Editor's note: This is the first prose poem we've published, so it's worth remembering, we will consider poetry in any form. Lavinia tells us, "...somehow, it came out that way." We're pleased it did.
Lavinia Kumar lives in New Jersey. Her family includes a variety of cultures and immigrants. Her poetry has appeared in Waterways, Thatchwork (Delaware Valley Poets), Orbis, US1 Worksheets, and more.

Sunday, 11 September 2011

Sunday Review

Last week it was Shaun Parrin's Sunday that took the place of our regular review and, as Old St Martin's was getting a new ring of bells, executives at Tesco were preoccupied with the tinkling of cash registers, having finally gained a foothold in Harrogate. Anna mourned the capitulation with The Last Bastion.

Speaking of a foothold, or lack of one, on Tuesday, David Francis Barker's offering invited the Scottish Conservatives to Go Now, in view of the party's dwindling support, north of the border.

I contributed my five penny worth with Twiss. Test Pilot, Peter Twiss, who became the fastest man on earth on Saturday, 10 March, 1956, died aged 90 years. A tribute to this true hero of our times seemed fitting in a world where celebrity status has been so devalued.

Lavinia Kumar offered us a wonderful political spoof from the USA, with Tea Party Debacle, as Congress returned from recess. Still stateside, New Jersey resident, David Caruso, offered us a reflective New York Sonnet, as the shadow of 9/11 extends to ten years.

Douglas Polk rounded out the week with The Reality Menu, inspired by the extraordinary predictions made by futurist, Ray Kurzweil.

A couple of days ago, I read a poem that almost came to Poetry24. It met all the requirements, was nicely crafted and news-related, but sadly it never arrived at our door. I was left wondering how many of you, out 'there', have almost sent us poems for consideration. If it helps, remember Poetry24 is about encouraging people to write poetry, inspired by events taking place in the world around them. It's about you capturing a moment and inviting others to see it as you did.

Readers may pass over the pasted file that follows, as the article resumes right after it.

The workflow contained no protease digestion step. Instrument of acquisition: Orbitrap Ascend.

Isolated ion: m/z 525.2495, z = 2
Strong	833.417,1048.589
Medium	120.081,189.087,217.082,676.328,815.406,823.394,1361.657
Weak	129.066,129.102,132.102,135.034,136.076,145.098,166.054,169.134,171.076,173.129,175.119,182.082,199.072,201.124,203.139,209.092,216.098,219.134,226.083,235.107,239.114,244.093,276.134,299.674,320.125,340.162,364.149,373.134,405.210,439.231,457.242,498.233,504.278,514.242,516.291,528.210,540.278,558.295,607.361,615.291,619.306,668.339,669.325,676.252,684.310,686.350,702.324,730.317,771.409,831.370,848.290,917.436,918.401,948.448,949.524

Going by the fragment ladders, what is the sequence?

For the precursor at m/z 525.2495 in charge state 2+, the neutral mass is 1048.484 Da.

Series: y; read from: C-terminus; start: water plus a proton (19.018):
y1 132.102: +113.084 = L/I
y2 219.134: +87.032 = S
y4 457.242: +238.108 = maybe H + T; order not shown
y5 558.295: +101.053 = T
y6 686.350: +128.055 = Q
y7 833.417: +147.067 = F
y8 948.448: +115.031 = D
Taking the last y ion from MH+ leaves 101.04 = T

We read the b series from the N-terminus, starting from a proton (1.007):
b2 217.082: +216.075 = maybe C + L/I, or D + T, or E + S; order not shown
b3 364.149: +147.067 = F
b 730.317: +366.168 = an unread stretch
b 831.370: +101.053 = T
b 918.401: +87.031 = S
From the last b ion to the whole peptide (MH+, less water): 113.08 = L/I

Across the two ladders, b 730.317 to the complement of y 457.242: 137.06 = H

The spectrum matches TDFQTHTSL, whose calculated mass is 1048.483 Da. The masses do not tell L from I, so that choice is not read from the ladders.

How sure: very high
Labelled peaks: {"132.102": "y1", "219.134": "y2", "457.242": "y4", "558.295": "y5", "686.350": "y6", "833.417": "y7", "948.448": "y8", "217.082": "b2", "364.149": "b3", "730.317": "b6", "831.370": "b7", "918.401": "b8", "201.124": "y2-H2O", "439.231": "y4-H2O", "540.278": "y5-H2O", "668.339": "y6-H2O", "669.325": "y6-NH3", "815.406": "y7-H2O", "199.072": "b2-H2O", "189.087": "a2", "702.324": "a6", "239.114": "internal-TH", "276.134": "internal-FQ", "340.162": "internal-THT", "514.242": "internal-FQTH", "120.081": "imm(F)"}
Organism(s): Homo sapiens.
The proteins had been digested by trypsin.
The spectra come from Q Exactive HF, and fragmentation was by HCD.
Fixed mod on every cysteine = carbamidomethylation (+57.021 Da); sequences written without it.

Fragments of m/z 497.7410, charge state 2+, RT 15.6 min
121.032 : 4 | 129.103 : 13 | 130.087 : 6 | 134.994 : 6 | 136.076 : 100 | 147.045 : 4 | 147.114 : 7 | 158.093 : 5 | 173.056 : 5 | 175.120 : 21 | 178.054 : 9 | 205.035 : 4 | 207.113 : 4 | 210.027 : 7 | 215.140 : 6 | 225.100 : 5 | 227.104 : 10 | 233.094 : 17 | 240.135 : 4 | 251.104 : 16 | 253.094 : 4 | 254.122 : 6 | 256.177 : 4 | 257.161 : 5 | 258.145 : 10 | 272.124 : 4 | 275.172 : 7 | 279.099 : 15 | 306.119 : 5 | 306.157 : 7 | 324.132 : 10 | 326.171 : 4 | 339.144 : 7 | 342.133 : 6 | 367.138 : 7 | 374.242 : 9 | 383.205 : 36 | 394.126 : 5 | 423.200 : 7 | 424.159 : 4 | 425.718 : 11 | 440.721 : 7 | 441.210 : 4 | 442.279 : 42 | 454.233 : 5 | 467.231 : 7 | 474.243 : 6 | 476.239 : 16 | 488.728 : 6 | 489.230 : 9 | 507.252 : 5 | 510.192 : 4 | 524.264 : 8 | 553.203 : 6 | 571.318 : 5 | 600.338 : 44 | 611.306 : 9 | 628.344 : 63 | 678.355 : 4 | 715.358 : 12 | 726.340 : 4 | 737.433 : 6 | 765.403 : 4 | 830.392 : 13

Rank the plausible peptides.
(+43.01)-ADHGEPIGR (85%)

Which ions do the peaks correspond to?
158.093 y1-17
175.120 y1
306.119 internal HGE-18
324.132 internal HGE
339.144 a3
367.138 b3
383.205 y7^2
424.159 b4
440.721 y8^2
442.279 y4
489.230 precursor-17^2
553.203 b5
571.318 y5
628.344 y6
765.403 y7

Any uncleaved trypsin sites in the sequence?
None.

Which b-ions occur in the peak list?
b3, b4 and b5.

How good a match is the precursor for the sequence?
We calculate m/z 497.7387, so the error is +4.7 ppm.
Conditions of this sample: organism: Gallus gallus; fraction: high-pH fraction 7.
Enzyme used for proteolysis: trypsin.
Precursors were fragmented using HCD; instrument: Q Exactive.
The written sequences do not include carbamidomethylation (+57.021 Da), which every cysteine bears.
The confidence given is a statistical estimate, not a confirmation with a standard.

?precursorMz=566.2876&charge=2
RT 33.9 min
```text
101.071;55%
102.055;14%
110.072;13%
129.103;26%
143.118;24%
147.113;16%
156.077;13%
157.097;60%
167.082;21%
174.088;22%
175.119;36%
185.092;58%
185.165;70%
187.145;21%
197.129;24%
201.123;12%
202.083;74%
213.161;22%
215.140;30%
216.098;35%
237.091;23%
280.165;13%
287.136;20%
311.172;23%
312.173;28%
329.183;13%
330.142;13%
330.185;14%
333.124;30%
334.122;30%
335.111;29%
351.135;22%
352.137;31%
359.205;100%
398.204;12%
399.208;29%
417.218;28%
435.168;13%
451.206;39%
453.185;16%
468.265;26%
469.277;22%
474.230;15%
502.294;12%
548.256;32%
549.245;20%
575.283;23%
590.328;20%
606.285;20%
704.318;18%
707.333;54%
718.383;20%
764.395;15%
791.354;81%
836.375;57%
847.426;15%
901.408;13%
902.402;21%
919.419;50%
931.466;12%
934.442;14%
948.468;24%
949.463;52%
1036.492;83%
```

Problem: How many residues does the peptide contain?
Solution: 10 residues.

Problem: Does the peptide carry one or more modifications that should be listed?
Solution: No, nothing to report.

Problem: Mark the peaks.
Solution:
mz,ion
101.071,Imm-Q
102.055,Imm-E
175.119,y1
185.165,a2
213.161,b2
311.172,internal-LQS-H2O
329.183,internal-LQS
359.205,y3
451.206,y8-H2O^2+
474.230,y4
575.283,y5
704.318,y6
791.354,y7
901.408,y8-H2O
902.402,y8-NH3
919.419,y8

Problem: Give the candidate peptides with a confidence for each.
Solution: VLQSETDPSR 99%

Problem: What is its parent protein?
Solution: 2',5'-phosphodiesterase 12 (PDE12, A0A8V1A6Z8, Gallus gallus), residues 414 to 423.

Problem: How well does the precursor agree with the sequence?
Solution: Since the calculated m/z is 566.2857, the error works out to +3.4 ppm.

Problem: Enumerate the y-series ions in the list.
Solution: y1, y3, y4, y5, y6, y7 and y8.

Please don't let you work become an almost poem. We'd love to see it here.

Have a great week.


Saturday, 10 September 2011

The Reality Menu

Reality, a computer program to open or close,
options available where to reside,
Virtual Reality,
a place to dream, a place to hide,
Financial Reality,
the only asset,
paper passed back and forth,
again and again, until we die,
grab the mouse and let’s give it a try.

© Douglas Polk

Technology will enable us to live forever says futurist
Douglas is a poet from Nebraska. He has published three books of poetry; In My Defense, The Defense Rests, and On Appeal.

Friday, 9 September 2011

New York Sonnet

When I was small I watched the twin towers

As we drove to New York each passing year.

They bloomed from the water to always appear

Steady as time—yet no longer ours.

From concrete made temporal as flowers

With the crash of a plane, the stall of a gear,

The turn of a channel where they disappear

To leave me wondering where they now were.

All of the seconds, minutes and hours

Abandoned their posts from all of our clocks

As we kept watching two falling towers

That fell on the city like children’s blocks.

From those two tall tops down through their cellars,

Gone, all those stories and story-tellers.

© David Caruso

Getting Here From There
David plays guitar and writes haiku. He lives in New Jersey. He can't see Russia from his front porch but most nights he can see the moon. He invites you to browse on over to

Thursday, 8 September 2011

Tea Party Debacle

The Tea Party toddlers threw the US in the sea --
they had a tantrum -- stamped their little feet with glee